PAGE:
I have a few conversion/cast questions. From a book I am reading:
At the console (firebug), why do the following give the results below
!!"false" results in true;
var v = v || 10; results in undefined;
"false" is a String not a Boolean, because you put it inside quotes. A string is always evaluated as a Boolean true, thus !!"false" is the same as !!true, which, obviously is evaluated as true.
Only should have been !!false, the expression would be evaluated as false .
That is not true. var v=v||10;, the result (the result of the assignment) is that the variable v gets the value 10.
Keep in mind that the second v is taken as being another, independent variable. Could be an argument passed to a function. Or a global variable, if the assignment is performed inside a function. Or, if the code is written outside a function (thus it have a global scope)the variable v is not yet defined the moment you try the assignment.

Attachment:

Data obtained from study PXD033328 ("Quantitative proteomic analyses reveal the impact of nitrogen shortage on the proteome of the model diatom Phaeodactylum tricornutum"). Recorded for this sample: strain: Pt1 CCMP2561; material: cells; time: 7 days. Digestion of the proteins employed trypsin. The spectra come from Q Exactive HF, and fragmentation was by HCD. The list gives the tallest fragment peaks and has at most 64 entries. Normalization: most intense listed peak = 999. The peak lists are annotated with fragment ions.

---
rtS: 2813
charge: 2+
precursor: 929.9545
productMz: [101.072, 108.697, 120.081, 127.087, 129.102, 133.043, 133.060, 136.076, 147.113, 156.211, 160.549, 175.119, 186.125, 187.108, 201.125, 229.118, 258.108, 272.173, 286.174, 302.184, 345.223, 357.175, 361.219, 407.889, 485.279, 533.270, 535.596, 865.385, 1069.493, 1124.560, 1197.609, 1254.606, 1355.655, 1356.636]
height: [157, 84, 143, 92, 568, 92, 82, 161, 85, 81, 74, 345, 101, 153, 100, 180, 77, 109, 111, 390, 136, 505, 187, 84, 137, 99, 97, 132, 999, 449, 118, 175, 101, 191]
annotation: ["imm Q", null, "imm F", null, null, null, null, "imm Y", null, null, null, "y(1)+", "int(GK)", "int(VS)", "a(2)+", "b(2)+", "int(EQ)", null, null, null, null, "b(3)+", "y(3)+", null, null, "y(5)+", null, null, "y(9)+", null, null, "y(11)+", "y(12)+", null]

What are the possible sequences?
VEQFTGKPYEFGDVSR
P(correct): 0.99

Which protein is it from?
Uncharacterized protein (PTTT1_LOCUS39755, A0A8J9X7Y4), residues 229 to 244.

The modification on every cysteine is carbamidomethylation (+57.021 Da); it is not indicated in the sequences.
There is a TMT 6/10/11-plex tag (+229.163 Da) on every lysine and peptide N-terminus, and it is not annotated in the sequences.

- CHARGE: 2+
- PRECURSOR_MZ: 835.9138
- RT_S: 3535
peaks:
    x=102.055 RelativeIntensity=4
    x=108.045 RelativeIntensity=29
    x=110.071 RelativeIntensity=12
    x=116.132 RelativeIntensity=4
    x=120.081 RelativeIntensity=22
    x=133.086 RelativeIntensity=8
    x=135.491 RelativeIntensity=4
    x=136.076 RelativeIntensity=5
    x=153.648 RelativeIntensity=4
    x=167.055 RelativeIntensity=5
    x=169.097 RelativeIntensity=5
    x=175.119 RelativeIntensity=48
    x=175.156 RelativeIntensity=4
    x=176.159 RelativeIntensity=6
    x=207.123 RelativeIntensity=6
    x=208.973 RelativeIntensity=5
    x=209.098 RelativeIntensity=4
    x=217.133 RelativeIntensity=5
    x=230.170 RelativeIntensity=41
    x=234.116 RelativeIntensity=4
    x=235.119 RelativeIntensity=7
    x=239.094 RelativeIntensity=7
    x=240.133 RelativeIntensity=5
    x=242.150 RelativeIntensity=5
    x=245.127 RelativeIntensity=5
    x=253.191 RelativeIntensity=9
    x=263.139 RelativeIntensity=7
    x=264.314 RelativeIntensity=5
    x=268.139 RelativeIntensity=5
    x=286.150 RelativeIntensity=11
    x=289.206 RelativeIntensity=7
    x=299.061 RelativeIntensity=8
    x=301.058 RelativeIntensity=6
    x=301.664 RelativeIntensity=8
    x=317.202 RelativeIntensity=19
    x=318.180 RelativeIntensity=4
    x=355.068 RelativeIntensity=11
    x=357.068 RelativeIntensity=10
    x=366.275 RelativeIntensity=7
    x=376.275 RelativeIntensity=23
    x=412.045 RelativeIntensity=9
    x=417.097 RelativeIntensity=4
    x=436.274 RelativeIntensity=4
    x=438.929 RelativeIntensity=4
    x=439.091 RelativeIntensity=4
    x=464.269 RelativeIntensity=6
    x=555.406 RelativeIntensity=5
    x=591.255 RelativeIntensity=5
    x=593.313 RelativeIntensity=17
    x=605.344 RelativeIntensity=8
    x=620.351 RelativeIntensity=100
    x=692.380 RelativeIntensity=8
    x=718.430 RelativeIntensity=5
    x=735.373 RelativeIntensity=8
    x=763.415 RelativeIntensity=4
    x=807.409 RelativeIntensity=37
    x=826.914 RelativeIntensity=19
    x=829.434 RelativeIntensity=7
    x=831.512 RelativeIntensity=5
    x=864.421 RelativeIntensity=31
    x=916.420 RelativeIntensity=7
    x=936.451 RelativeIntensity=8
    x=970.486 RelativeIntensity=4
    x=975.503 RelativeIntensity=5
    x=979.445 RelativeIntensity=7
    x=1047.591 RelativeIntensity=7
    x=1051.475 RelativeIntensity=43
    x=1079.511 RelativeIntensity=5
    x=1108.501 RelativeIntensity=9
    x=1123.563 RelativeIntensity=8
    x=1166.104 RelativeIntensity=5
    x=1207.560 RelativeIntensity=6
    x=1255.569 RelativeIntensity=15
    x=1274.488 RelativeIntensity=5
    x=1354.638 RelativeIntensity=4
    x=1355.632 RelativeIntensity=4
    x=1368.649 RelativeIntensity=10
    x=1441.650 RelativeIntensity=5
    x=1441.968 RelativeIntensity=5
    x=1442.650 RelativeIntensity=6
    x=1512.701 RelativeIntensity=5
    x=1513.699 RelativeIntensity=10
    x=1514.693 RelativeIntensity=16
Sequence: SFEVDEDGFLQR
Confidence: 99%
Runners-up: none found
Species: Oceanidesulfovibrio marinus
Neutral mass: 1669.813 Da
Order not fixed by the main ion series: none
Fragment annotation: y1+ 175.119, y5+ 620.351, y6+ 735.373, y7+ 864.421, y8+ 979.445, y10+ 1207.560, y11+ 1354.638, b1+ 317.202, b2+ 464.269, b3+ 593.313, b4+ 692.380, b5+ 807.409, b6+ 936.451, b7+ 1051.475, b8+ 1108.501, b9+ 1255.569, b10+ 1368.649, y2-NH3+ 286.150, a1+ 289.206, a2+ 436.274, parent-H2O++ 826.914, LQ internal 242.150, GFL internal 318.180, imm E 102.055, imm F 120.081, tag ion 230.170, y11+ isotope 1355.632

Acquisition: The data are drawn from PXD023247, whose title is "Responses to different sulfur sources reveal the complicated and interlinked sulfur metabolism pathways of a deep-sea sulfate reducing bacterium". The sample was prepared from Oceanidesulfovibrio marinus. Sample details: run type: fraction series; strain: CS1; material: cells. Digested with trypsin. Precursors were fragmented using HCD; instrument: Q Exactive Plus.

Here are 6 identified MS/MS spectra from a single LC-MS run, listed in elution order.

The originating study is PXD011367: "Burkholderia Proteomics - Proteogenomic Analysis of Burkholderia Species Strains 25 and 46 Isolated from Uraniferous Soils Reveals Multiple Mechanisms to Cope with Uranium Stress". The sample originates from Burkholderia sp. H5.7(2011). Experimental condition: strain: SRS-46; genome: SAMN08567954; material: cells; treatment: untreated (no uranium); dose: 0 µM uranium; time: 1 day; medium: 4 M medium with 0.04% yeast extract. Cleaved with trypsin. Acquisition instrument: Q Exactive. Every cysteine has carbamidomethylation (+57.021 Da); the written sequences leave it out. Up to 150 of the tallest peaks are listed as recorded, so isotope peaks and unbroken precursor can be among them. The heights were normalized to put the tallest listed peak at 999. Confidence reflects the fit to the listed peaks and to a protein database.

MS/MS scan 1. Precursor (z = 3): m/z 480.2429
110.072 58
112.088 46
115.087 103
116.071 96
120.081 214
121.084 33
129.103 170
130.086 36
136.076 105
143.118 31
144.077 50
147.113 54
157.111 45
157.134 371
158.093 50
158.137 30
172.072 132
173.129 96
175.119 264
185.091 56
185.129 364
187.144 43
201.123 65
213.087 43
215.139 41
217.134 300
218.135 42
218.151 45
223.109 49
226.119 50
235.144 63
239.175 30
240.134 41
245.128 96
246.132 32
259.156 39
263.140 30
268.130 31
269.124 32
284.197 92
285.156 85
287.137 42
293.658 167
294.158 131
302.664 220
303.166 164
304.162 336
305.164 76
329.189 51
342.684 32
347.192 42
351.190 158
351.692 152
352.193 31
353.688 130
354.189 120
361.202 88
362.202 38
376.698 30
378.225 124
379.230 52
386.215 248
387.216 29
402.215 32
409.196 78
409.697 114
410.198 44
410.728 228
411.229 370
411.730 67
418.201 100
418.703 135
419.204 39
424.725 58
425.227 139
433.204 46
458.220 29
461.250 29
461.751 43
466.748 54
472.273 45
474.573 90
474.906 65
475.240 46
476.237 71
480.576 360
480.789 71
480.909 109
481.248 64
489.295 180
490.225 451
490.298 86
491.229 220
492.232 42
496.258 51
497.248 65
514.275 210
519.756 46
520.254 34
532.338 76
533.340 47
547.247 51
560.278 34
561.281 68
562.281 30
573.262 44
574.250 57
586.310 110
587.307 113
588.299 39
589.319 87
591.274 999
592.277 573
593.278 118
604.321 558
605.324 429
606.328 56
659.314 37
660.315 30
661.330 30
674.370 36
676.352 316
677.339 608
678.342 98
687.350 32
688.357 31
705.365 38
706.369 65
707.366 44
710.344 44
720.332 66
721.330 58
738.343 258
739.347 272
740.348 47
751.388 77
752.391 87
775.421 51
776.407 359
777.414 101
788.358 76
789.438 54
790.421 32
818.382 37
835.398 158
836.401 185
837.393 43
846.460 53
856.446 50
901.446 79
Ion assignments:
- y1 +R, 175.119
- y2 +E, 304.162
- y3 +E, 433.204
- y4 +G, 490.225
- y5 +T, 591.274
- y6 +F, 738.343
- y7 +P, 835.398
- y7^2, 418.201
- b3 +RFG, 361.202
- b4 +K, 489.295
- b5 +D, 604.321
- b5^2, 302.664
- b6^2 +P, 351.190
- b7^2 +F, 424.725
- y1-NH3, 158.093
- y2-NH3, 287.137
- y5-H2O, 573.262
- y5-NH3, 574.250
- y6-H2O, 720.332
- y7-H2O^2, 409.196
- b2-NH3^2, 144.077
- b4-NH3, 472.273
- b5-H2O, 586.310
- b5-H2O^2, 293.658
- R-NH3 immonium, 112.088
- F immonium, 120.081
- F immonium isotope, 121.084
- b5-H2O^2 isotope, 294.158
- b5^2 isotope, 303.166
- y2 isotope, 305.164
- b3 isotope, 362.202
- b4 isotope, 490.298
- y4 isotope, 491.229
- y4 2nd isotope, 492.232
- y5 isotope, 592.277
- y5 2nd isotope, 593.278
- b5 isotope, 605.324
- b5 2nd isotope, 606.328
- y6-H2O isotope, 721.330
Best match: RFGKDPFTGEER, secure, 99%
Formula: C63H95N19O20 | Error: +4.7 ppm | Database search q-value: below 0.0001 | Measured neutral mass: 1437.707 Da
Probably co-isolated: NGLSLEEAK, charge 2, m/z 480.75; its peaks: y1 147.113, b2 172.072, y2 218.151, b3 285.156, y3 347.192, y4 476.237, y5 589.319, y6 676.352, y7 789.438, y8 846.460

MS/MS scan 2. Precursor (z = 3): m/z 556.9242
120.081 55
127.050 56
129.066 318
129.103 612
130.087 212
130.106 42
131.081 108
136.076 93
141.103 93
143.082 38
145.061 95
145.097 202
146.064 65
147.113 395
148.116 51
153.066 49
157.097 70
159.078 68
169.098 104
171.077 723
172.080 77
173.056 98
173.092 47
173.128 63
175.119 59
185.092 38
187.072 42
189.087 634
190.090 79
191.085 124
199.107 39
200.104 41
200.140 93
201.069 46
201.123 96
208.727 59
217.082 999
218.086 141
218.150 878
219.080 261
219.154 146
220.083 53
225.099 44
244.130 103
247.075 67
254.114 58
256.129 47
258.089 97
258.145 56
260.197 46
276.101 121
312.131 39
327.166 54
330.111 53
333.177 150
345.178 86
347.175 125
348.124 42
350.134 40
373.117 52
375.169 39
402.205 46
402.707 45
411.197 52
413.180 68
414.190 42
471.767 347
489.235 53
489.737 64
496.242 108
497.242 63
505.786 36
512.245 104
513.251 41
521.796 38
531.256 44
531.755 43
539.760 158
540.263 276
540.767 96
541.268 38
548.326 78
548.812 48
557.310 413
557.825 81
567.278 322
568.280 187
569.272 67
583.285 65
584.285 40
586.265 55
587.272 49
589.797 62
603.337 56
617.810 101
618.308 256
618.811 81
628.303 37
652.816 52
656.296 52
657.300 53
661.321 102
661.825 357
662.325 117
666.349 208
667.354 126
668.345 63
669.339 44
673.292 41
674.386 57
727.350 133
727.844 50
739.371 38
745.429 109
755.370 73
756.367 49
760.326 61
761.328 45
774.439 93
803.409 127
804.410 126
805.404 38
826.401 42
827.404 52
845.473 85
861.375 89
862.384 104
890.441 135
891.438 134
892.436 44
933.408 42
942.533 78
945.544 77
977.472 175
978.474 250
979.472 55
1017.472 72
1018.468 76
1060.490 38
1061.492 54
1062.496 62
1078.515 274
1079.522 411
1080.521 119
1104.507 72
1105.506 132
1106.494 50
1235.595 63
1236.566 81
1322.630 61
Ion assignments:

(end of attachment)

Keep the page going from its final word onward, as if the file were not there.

alert(v); // alerts 10
Last edited by Kor; 03-31-2011 at 09:26 AM.
I think I understand the 2nd one now i.e. var v = v || 10;
What you effectively have is var v = undefined || 10 as v has not been assigned a value at all yet.
And undefined || 10 evaluates to 10.
Am I on the right track there?
Yes, you are right. That assignment works like an if-else statement
Originally Posted by onefootswill
Awesome. Thanks very much!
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